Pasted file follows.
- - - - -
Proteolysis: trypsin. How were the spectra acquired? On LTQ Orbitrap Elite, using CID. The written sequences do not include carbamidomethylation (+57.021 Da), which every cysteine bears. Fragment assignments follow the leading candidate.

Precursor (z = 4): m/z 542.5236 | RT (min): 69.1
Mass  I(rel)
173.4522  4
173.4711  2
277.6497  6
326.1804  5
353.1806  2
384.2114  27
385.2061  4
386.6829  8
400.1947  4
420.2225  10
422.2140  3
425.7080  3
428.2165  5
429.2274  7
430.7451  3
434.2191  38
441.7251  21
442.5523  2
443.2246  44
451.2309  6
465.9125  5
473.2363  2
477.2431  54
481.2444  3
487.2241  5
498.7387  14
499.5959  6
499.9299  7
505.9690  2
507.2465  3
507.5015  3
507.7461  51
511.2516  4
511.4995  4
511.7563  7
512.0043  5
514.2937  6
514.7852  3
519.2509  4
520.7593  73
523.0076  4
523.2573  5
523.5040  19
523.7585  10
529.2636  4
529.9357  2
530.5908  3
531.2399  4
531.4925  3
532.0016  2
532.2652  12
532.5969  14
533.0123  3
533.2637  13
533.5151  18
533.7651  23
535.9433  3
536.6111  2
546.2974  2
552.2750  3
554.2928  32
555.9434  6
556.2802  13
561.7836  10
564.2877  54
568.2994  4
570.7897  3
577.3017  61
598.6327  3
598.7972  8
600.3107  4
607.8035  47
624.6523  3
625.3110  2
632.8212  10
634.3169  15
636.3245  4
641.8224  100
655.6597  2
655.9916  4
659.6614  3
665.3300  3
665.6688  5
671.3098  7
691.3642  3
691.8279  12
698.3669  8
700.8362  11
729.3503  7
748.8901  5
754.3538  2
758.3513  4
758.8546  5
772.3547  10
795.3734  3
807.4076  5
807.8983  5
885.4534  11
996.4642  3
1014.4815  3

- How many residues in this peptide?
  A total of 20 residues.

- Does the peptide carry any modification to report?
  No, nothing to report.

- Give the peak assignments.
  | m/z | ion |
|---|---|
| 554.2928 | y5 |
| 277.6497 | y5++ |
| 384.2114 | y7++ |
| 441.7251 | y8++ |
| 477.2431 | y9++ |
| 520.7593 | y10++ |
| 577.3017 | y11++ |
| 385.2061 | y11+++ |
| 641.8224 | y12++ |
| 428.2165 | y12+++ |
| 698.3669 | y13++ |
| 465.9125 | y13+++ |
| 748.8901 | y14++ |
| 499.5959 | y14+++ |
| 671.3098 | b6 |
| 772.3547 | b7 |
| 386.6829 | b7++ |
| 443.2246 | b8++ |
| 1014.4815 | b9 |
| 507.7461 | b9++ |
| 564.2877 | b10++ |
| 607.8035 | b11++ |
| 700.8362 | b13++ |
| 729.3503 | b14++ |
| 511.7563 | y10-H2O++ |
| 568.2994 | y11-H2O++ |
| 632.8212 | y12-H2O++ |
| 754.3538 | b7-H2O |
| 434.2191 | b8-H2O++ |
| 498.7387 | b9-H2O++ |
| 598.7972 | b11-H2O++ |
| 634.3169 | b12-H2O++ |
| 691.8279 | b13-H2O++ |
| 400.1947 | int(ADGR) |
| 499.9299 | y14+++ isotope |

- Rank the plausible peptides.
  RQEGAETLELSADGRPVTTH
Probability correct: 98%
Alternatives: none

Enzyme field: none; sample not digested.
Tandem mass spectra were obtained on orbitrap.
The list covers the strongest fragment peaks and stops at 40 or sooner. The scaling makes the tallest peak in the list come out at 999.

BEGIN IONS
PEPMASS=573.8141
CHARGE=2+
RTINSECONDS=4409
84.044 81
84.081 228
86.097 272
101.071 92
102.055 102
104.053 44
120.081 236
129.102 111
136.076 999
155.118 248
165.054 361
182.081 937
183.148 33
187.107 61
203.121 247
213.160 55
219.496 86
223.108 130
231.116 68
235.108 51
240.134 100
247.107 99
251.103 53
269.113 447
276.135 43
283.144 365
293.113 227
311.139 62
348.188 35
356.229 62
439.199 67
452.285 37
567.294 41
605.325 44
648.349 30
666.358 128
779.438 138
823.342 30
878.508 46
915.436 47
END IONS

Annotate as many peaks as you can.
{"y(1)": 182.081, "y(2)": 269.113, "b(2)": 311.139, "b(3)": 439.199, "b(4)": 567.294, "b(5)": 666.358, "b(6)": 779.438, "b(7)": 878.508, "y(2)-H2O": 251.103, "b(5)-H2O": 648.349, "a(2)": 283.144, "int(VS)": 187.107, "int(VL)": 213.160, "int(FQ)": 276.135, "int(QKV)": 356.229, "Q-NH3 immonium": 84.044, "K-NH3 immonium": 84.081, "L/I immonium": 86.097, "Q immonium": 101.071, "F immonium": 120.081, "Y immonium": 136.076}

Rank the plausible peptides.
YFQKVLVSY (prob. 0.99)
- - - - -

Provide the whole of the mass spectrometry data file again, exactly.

Proteolysis: trypsin. How were the spectra acquired? On LTQ Orbitrap Elite, using CID. The written sequences do not include carbamidomethylation (+57.021 Da), which every cysteine bears. Fragment assignments follow the leading candidate.

Precursor (z = 4): m/z 542.5236 | RT (min): 69.1
Mass  I(rel)
173.4522  4
173.4711  2
277.6497  6
326.1804  5
353.1806  2
384.2114  27
385.2061  4
386.6829  8
400.1947  4
420.2225  10
422.2140  3
425.7080  3
428.2165  5
429.2274  7
430.7451  3
434.2191  38
441.7251  21
442.5523  2
443.2246  44
451.2309  6
465.9125  5
473.2363  2
477.2431  54
481.2444  3
487.2241  5
498.7387  14
499.5959  6
499.9299  7
505.9690  2
507.2465  3
507.5015  3
507.7461  51
511.2516  4
511.4995  4
511.7563  7
512.0043  5
514.2937  6
514.7852  3
519.2509  4
520.7593  73
523.0076  4
523.2573  5
523.5040  19
523.7585  10
529.2636  4
529.9357  2
530.5908  3
531.2399  4
531.4925  3
532.0016  2
532.2652  12
532.5969  14
533.0123  3
533.2637  13
533.5151  18
533.7651  23
535.9433  3
536.6111  2
546.2974  2
552.2750  3
554.2928  32
555.9434  6
556.2802  13
561.7836  10
564.2877  54
568.2994  4
570.7897  3
577.3017  61
598.6327  3
598.7972  8
600.3107  4
607.8035  47
624.6523  3
625.3110  2
632.8212  10
634.3169  15
636.3245  4
641.8224  100
655.6597  2
655.9916  4
659.6614  3
665.3300  3
665.6688  5
671.3098  7
691.3642  3
691.8279  12
698.3669  8
700.8362  11
729.3503  7
748.8901  5
754.3538  2
758.3513  4
758.8546  5
772.3547  10
795.3734  3
807.4076  5
807.8983  5
885.4534  11
996.4642  3
1014.4815  3

- How many residues in this peptide?
  A total of 20 residues.

- Does the peptide carry any modification to report?
  No, nothing to report.

- Give the peak assignments.
  | m/z | ion |
|---|---|
| 554.2928 | y5 |
| 277.6497 | y5++ |
| 384.2114 | y7++ |
| 441.7251 | y8++ |
| 477.2431 | y9++ |
| 520.7593 | y10++ |
| 577.3017 | y11++ |
| 385.2061 | y11+++ |
| 641.8224 | y12++ |
| 428.2165 | y12+++ |
| 698.3669 | y13++ |
| 465.9125 | y13+++ |
| 748.8901 | y14++ |
| 499.5959 | y14+++ |
| 671.3098 | b6 |
| 772.3547 | b7 |
| 386.6829 | b7++ |
| 443.2246 | b8++ |
| 1014.4815 | b9 |
| 507.7461 | b9++ |
| 564.2877 | b10++ |
| 607.8035 | b11++ |
| 700.8362 | b13++ |
| 729.3503 | b14++ |
| 511.7563 | y10-H2O++ |
| 568.2994 | y11-H2O++ |
| 632.8212 | y12-H2O++ |
| 754.3538 | b7-H2O |
| 434.2191 | b8-H2O++ |
| 498.7387 | b9-H2O++ |
| 598.7972 | b11-H2O++ |
| 634.3169 | b12-H2O++ |
| 691.8279 | b13-H2O++ |
| 400.1947 | int(ADGR) |
| 499.9299 | y14+++ isotope |

- Rank the plausible peptides.
  RQEGAETLELSADGRPVTTH
Probability correct: 98%
Alternatives: none

Enzyme field: none; sample not digested.
Tandem mass spectra were obtained on orbitrap.
The list covers the strongest fragment peaks and stops at 40 or sooner. The scaling makes the tallest peak in the list come out at 999.

BEGIN IONS
PEPMASS=573.8141
CHARGE=2+
RTINSECONDS=4409
84.044 81
84.081 228
86.097 272
101.071 92
102.055 102
104.053 44
120.081 236
129.102 111
136.076 999
155.118 248
165.054 361
182.081 937
183.148 33
187.107 61
203.121 247
213.160 55
219.496 86
223.108 130
231.116 68
235.108 51
240.134 100
247.107 99
251.103 53
269.113 447
276.135 43
283.144 365
293.113 227
311.139 62
348.188 35
356.229 62
439.199 67
452.285 37
567.294 41
605.325 44
648.349 30
666.358 128
779.438 138
823.342 30
878.508 46
915.436 47
END IONS

Annotate as many peaks as you can.
{"y(1)": 182.081, "y(2)": 269.113, "b(2)": 311.139, "b(3)": 439.199, "b(4)": 567.294, "b(5)": 666.358, "b(6)": 779.438, "b(7)": 878.508, "y(2)-H2O": 251.103, "b(5)-H2O": 648.349, "a(2)": 283.144, "int(VS)": 187.107, "int(VL)": 213.160, "int(FQ)": 276.135, "int(QKV)": 356.229, "Q-NH3 immonium": 84.044, "K-NH3 immonium": 84.081, "L/I immonium": 86.097, "Q immonium": 101.071, "F immonium": 120.081, "Y immonium": 136.076}

Rank the plausible peptides.
YFQKVLVSY (prob. 0.99)